Research has indicated that some of the most useful features in today’s textiles — from stain-proofing in carpets to rainproofing in jackets — may be harmful during three different phases in their lifecycles: manufacturing, use, and disposal. Textile manufacturers should be aware of the risks so they can be prepared for regulatory actions.
Per- and polyfluoroalkyl substances (PFAS) are a group of several thousand individual synthetic, fluorinated organic compounds. Due to their unique physical and chemical properties, PFAS have been widely used in everything from consumer products such as textiles (as well as paper and non-stick cookware) to industrial applications such as firefighting foams and fume suppressants in chrome plating processes.
Increasing evidence shows that PFAS may cause harmful impacts to human health and the environment. As a result, U.S. federal and state agencies have started publishing stringent regulatory and guidance values for PFAS in drinking water, groundwater, soil, and air. The European Union published regulations to limit the use of perfluorooctanoic acid (PFOA) and perfluorooctane sulfonate (PFOS) at 1 microgram per square meter (µg/m2) on textiles and other coated products.
Below, we outline why manufacturers use PFAS in textiles and the potential for PFAS release to the environment during the three phases of the textile lifecycle. On February 28, 2020, the California Department of Toxic Substances Control (DTSC) proposed regulations listing carpets and rugs containing PFAS as a Priority Product, a consumer product identified by DTSC that contains one or more chemicals with a hazard trait. It’s important for textile manufacturers to understand where PFAS releases will appear in their products’ lifecycle, as well as the potential impact on human health and the environment, so they can be ready to respond to applicable regulations.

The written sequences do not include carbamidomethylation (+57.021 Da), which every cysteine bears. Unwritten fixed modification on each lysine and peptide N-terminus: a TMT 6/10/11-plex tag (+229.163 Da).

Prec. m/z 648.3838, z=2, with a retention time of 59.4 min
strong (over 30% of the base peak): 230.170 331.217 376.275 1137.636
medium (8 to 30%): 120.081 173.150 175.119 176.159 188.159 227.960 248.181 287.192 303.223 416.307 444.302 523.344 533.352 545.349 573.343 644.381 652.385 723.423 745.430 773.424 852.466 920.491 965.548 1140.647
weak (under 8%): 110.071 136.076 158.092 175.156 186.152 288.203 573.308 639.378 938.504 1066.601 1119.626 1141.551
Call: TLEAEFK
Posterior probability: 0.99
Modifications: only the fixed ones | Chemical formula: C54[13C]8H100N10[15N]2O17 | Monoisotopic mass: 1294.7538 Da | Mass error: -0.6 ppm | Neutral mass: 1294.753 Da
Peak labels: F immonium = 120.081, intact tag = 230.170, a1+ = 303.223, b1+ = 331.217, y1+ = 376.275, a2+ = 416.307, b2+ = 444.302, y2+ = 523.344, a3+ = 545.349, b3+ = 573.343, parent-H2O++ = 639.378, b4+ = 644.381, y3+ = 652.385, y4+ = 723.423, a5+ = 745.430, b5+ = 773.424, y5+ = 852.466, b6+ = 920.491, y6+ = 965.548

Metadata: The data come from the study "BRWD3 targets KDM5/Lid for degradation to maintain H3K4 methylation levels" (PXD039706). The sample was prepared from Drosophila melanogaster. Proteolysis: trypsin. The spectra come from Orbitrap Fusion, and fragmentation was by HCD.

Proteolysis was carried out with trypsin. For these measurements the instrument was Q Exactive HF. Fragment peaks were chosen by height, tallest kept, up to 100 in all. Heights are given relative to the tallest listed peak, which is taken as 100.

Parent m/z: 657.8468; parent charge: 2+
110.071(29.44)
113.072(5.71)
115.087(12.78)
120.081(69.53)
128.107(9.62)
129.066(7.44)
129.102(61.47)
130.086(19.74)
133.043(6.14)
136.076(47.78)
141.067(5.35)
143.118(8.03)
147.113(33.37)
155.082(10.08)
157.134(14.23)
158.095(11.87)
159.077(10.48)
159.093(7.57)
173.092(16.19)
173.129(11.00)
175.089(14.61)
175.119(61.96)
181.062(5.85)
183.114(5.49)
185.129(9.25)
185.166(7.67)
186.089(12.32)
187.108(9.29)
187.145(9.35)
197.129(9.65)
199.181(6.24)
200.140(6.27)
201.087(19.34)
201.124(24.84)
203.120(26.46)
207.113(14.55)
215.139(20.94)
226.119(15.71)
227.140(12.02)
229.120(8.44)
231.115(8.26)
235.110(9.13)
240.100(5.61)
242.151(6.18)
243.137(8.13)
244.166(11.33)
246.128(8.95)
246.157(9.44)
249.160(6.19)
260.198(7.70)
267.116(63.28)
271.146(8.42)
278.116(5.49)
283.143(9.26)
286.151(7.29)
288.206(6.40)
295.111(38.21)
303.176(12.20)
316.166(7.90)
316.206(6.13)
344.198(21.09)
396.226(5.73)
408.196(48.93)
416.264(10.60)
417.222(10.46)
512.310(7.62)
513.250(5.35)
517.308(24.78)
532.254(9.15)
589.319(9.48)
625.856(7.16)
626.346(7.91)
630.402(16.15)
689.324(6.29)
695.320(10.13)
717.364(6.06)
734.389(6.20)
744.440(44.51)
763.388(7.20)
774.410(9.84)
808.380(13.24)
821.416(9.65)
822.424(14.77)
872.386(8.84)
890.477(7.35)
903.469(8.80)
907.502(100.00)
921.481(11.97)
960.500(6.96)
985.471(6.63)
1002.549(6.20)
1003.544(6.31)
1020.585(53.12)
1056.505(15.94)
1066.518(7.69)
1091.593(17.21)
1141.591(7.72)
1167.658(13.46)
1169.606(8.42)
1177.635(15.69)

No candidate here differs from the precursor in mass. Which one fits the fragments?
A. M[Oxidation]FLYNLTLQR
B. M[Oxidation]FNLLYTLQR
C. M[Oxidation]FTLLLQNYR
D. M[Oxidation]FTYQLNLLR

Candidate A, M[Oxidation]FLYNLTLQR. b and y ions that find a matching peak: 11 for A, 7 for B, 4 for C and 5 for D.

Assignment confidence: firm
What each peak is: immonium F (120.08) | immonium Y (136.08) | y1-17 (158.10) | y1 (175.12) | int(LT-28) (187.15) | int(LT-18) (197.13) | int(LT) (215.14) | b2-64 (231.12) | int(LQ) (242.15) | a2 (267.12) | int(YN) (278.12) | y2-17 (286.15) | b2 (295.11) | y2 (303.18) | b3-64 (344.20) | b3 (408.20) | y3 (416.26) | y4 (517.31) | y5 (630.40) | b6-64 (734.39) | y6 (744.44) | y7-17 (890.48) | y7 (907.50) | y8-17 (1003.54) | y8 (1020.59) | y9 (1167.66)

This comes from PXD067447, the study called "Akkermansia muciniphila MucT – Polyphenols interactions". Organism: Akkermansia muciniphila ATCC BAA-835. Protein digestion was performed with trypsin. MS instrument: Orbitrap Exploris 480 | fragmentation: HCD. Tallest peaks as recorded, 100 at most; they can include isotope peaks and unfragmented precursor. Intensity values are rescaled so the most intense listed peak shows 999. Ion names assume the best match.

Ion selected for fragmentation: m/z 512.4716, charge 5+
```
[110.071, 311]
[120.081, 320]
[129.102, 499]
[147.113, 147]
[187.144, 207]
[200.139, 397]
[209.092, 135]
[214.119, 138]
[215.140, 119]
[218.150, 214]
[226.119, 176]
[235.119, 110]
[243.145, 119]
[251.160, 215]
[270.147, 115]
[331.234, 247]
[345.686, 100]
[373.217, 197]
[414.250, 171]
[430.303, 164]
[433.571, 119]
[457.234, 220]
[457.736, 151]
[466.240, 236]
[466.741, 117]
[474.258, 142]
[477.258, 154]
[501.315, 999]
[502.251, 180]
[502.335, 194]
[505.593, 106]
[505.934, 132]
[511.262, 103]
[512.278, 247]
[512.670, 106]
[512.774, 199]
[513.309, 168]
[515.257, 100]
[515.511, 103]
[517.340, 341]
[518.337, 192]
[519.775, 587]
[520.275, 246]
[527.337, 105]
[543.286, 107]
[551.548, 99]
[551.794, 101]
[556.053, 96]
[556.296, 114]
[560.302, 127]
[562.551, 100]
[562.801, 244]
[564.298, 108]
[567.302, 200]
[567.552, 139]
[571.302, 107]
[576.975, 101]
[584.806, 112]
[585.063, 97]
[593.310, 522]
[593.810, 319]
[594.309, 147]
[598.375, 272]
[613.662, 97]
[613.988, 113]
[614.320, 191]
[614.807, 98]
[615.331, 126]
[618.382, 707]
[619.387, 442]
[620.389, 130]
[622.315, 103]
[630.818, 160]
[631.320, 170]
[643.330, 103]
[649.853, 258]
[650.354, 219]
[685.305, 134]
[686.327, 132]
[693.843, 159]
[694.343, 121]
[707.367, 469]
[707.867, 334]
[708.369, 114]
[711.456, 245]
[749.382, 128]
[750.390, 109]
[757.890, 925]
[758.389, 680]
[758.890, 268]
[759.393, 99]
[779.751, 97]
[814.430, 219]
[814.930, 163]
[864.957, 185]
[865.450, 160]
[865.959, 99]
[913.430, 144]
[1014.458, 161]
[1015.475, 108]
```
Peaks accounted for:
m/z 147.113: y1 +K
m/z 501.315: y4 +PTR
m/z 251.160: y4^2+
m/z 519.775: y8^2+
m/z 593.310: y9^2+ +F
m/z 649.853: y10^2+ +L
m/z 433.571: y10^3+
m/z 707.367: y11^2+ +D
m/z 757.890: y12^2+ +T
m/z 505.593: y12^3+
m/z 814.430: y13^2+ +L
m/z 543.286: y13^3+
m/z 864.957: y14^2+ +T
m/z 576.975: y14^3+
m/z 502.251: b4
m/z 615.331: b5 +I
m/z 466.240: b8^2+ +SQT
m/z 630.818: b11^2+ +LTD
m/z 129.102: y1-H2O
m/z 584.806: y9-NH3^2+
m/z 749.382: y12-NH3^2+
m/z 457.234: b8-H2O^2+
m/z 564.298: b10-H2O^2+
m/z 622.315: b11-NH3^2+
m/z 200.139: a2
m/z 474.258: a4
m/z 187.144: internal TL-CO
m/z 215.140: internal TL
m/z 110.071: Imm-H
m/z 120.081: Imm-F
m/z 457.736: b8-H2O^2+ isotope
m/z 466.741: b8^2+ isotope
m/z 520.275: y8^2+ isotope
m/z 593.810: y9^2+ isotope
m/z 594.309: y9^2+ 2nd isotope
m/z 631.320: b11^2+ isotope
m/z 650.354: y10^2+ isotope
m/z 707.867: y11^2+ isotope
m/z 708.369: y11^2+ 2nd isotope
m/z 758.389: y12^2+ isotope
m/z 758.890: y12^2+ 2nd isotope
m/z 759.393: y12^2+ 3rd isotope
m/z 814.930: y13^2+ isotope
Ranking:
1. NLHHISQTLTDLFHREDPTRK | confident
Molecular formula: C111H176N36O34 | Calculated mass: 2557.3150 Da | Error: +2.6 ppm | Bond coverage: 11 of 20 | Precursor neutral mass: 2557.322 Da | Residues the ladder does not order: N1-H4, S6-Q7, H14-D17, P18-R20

PFAS use in textiles
PFAS exhibit oleophobic and hydrophobic properties, meaning that they repel oil and water, respectively. The repellents extend the lifetime of a product and, by lowering the fiber’s surface energy, impart water, oil, soil, and stain repellency to textiles.
Fluorochemicals are the most commonly used repellents in the textile industry due to their ability to repel oil and dirt. These repellents are mainly made of fluorinated polymers, which are applied as a thin film on the fabric surface, usually in combination with other finishing auxiliaries. Residuals and impurities of the fluorinated polymers may be released directly from the products into the environment through washing and/or volatilization. Additionally, the polymers can degrade under environmentally relevant conditions, resulting in the release of fluorinated alcohols. Once in the environment, fluorinated alcohols can break down into the PFAS perfluoroalkyl carboxylic acids (PFCAs) and perfluoroalkyl sulfonic acids (PFSAs), which have high persistence and tend to bioaccumulate.